Sussex board says no to Airbnb rentals

Resident denied use of home for bed and breakfast
October 27, 2017

Story Location:
Doe Run
Lewes  Delaware
United States

Sussex County officials have laid down a gauntlet, and it could have far-reaching implications for county residents who offer lodging through the popular Airbnb app.

Dozens of homeowners in the Cape Region offer Airbnb lodgings.

At its Oct. 16 meeting, the county's board of adjustment denied a special-use permit to operate a bed and breakfast for Barbara McClay, who lives on Doe Run in the 175-lot Woods on Herring Creek subdivision off Camp Arrowhead Road near Lewes. For about a year, McClay had been renting a room in her house through Airbnb, a total, she said, of 20 rentals. Her husband recently passed away, and she said she was seeking additional income.

She said she has a 3,800-square-foot home with enough parking for about 12 cars.

Assistant county attorney Jamie Sharp said under county code, McClay’s home is considered a tourist home or bed and breakfast, a permitted use in AR-1, agricultural-residential, zoning with a special-use exception granted by the board of adjustment.

Sharp said he could not comment whether the decision sets a precedent because board decisions are not legally formalized until they are approved in writing by the board. That process usually takes 45 to 60 days following the meeting.

The board unanimously agreed with testimony from neighbors that McClay’s use of her home for short-term rentals would negatively affect surrounding properties, which is the main criteria the board uses to make its decisions on applications.

They agreed with residents that allowing a bed and breakfast in the community would set a precedent for more applications, impact property values and put a strain on the community's amenities.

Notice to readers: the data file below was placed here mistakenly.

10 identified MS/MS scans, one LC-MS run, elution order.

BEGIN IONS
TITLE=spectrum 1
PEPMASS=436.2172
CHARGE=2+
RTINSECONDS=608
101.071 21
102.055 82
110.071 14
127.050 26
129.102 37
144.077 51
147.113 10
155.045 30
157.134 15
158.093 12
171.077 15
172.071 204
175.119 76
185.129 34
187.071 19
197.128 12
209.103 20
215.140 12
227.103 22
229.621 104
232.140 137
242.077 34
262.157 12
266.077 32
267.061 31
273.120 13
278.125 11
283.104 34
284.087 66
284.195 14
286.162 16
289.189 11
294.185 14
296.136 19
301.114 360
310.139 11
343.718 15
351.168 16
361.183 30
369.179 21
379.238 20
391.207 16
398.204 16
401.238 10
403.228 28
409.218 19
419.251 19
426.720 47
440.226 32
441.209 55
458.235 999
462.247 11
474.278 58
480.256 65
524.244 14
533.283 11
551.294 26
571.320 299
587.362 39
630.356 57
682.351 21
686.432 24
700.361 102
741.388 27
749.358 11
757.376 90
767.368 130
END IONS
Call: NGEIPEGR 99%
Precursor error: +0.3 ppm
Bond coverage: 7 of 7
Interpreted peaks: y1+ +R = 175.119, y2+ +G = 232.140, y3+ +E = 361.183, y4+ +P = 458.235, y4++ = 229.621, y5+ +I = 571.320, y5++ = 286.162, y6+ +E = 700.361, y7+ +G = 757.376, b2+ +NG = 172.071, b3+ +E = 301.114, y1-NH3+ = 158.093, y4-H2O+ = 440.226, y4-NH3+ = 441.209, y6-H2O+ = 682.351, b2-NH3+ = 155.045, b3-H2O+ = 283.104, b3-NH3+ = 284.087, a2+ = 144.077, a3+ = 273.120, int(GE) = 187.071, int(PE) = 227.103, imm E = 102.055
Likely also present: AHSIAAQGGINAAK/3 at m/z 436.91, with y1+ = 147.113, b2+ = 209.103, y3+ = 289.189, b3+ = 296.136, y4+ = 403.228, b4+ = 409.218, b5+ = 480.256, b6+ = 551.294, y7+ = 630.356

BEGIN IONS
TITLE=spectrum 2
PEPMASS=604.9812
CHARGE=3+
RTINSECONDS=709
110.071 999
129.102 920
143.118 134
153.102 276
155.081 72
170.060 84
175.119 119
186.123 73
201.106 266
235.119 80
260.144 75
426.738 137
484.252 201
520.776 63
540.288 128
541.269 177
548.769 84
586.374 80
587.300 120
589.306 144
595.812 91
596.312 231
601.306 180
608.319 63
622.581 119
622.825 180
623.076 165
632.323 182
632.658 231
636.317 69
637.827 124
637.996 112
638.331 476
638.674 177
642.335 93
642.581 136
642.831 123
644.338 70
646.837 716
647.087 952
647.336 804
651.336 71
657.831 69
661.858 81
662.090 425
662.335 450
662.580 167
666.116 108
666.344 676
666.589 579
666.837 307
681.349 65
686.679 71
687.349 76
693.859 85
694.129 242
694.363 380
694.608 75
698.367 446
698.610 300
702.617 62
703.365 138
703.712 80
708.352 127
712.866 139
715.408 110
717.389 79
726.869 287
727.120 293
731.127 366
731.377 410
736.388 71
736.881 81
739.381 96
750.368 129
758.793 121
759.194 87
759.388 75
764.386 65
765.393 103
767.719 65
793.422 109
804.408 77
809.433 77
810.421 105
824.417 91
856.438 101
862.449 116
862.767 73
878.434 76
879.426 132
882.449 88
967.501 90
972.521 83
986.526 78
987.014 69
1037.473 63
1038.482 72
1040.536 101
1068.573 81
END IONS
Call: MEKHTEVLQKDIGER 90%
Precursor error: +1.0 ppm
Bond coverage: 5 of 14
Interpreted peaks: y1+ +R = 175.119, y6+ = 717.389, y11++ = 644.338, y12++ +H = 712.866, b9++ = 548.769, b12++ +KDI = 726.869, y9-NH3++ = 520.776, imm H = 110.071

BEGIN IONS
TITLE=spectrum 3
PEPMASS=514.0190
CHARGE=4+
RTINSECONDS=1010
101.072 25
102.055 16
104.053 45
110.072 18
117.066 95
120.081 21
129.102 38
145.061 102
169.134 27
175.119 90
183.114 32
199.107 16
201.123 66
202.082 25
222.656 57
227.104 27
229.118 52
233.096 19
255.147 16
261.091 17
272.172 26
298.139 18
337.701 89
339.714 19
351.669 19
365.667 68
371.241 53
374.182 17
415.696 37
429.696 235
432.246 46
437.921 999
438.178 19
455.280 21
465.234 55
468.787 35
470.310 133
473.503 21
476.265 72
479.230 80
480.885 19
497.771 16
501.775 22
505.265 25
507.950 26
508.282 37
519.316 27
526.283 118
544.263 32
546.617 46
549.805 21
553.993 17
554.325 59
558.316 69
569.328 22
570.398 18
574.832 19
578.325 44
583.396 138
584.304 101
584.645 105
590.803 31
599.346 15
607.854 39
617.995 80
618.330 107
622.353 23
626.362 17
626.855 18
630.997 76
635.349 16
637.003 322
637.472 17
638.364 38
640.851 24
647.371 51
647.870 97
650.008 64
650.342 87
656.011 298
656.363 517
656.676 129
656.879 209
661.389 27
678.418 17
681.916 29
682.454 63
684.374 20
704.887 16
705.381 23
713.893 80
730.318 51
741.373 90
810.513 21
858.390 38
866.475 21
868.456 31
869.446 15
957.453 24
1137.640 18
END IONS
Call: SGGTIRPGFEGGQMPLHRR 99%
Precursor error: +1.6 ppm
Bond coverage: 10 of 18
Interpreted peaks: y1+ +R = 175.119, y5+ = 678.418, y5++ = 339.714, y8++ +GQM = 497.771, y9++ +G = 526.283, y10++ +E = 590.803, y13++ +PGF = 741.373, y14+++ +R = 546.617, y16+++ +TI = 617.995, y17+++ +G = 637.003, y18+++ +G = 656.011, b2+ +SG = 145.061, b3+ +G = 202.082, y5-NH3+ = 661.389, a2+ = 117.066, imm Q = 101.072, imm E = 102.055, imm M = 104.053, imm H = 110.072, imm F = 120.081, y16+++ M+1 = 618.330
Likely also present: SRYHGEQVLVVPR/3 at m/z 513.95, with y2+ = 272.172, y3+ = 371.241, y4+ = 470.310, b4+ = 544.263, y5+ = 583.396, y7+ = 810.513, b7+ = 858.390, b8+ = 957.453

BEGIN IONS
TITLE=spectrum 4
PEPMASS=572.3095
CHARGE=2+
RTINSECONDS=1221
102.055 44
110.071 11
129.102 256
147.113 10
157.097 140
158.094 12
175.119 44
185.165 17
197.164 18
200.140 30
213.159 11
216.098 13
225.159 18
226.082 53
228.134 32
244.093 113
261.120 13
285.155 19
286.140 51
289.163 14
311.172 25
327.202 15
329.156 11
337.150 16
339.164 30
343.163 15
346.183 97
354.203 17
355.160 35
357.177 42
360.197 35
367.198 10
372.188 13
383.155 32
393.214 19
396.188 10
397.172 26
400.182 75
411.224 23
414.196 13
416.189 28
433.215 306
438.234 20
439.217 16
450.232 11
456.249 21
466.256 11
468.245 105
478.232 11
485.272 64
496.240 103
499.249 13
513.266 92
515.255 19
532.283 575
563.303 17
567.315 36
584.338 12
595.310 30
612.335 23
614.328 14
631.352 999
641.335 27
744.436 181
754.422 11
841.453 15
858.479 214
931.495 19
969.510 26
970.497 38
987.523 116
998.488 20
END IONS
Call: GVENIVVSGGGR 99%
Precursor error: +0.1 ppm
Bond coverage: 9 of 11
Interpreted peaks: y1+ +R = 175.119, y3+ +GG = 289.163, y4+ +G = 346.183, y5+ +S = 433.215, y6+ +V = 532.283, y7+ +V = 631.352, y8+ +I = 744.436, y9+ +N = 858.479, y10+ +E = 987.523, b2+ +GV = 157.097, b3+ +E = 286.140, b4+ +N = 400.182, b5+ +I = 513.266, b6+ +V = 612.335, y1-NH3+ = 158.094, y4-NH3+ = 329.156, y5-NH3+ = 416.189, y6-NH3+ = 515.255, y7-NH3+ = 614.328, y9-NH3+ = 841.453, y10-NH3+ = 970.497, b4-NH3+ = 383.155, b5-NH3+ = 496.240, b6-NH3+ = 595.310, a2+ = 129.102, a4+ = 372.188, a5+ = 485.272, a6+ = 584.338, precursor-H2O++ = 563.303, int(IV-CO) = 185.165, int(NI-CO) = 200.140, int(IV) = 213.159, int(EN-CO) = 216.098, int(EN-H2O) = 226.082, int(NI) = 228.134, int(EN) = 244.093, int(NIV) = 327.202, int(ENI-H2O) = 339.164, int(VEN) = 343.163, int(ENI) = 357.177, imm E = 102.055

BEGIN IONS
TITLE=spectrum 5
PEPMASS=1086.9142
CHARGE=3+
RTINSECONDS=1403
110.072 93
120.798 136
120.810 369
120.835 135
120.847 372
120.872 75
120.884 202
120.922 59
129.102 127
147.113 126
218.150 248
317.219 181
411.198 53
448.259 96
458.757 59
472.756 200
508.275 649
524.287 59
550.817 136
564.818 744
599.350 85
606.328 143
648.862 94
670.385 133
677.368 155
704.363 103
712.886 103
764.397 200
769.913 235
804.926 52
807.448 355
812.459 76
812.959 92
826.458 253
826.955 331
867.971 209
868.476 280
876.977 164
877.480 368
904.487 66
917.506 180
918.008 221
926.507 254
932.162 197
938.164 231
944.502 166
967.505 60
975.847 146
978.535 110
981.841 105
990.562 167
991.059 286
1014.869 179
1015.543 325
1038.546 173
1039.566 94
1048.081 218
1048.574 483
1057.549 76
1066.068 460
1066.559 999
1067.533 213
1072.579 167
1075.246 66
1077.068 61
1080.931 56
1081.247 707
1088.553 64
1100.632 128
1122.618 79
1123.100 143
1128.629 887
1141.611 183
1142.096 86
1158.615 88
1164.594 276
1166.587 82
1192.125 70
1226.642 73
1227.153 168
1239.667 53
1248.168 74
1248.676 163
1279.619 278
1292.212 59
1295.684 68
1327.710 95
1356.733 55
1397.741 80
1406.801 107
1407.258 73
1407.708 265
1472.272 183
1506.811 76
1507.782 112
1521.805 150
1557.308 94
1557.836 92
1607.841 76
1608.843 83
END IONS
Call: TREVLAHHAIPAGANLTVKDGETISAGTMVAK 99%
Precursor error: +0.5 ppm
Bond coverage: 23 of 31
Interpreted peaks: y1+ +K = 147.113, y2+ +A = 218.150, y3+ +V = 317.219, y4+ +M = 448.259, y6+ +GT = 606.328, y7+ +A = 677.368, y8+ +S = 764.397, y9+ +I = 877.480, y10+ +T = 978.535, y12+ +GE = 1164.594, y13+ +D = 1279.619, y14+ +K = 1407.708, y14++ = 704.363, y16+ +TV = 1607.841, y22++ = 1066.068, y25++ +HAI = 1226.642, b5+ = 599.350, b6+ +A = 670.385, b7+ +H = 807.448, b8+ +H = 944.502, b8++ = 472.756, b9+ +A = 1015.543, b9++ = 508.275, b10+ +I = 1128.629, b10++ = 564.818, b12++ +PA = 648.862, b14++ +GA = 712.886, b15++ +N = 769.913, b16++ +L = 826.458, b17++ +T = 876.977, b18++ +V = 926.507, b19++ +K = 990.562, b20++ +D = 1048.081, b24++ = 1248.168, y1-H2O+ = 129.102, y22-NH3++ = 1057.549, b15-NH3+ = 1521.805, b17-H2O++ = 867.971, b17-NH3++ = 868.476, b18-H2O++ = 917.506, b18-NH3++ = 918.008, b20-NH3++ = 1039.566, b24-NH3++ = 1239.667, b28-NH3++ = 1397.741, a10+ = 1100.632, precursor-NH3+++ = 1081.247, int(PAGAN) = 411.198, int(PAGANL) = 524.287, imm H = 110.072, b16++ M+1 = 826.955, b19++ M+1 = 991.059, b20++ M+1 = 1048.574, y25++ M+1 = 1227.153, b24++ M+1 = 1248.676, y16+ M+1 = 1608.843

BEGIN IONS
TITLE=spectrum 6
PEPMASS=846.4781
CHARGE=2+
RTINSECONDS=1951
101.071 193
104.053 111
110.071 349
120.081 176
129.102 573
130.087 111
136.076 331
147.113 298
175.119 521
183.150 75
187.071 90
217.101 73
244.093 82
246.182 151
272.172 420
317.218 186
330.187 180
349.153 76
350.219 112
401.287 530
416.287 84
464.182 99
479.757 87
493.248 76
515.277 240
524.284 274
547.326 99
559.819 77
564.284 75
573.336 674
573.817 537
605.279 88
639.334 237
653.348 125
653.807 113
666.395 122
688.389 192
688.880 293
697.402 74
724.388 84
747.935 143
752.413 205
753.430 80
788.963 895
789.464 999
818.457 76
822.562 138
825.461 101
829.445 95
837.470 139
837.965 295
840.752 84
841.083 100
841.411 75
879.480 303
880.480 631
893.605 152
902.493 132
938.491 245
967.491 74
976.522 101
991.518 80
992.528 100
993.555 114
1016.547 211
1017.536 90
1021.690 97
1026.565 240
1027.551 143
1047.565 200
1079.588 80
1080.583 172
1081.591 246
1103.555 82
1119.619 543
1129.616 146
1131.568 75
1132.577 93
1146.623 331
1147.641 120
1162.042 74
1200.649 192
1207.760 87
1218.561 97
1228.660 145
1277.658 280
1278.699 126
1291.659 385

“This does set a precedent for the future and could have substantial adverse affects,” said board member John Mills.

Gary Carr, who has lived in the community for more than 13 years, echoed the testimony of several neighbors. “This would be opening the door to other applications in our community with a real loss of value and loss of control,” he said. “We want to control our own destiny. We think we can do a better job answering this type of of issue than to ask you folks to come with up with an answer we will all feel uncomfortable with.”

Two of McClay's neighbors wrote letters of support.

Other residents testified that covenants prohibit the operation of a business in the community.

McClay said that covenants do not specifically state that homes cannot be rented. In fact, there are at least two homes in the community that are rented, but under long-term leases.

“Covenants are a different standard than we have, and we can't rule on those,” Sharp said.

“This helps the economy. I'm not looking to destroy the neighborhood. I would never bring in anyone who would ruin my home,” she said. “It's been a wonderful experience with wonderful people. I have to approve my guests before they can come.”

Mills asked McClay if she contacted any government officials to check for regulations pertaining to renting a room in her house.

She said she did not.

Short-term rentals are popular option

Started in 2008, Airbnb now has 3 million listings in 191 countries. Airbnb provides listings on its website and charges a 6-to-12 percent fee to guests and a 3-to-5 percent fee to hosts. The costs of lodging and restrictions are determined by hosts.

Airbnb has grown to include much more than lodging with other services available, such as sightseeing, entertainment, food, nightlife, shopping, parks and recreation, classes and workshops, restaurants and other travel-experience options.

The company has faced backlash as some cities have passed laws regulating short-term rentals. In addition, the company has come under fire from hotels and traditional bed-and-breakfast owners who claim the playing field is not level when it comes to meeting building codes, fire and safety standards, and local zoning ordinances.